October 10, 2016
A financially distressed business presents an opportunity and bargain for persons interested in purchasing its assets. With the threat of foreclosure by its creditors at its doorstep, the business becomes an inspired seller. However, there are several concerns when a distressed business is exploring its options to sell its assets. The two concerns are: (1) successor liability law and (2) fraudulent transfer law. Although both of these concerns present a problem for a financially distressed business, they can be avoided or limited by sage legal advice. To avoid these two doctrines completely, filing a bankruptcy and conducting a 363 sale of the business’s assets is often a cost effective approach that minimizes risks.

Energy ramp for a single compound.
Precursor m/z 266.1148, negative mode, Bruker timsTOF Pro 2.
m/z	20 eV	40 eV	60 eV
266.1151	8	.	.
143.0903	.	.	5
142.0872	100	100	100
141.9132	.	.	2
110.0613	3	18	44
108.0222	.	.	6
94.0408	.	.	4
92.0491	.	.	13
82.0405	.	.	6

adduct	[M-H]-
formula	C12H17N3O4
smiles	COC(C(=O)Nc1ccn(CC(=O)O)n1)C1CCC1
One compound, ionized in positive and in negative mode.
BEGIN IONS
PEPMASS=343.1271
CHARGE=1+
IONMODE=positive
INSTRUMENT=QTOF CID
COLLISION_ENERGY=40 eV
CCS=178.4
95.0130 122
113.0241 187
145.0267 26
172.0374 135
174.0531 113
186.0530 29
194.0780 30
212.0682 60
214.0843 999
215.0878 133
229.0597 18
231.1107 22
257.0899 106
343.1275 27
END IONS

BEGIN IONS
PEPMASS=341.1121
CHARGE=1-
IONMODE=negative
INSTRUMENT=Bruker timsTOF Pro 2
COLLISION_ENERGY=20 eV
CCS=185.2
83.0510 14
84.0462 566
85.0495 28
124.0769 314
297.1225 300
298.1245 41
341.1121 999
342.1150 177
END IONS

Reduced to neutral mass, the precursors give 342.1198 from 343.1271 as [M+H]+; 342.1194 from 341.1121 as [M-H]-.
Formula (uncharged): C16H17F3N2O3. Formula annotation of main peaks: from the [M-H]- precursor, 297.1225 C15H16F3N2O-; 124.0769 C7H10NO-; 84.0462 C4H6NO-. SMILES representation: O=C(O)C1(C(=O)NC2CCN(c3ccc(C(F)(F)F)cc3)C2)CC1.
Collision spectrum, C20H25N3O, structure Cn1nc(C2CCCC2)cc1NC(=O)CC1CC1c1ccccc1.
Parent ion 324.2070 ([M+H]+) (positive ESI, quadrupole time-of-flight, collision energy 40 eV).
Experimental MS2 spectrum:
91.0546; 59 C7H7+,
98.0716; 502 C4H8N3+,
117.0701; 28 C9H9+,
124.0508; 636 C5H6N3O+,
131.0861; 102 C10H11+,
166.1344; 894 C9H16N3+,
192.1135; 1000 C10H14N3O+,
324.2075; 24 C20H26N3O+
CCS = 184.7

I. Successor Liability
When a purchaser acquires a seller’s assets, the general rule is that the purchaser is not responsible for any of the seller’s obligations existing at the time of the purchase. As with all general rules, there are exceptions. A purchaser will be liable for the seller’s obligations that existed before consummation of the sale: “(1) where there is an express or implied assumption of liability; (2) where the transaction amounts to a consolidation or merger; (3) where the transaction was fraudulent; (4) where some of the elements of a purchase in good faith were lacking, or where the transfer was without consideration and the creditors of the transferor were not provided for; or (5) where the transferee corporation was a mere continuation or reincarnation of the old corporation.” Foster v Cone-Blanchard Mach Co, 460 Mich 696, 702; 597 NW2d 506 (1999).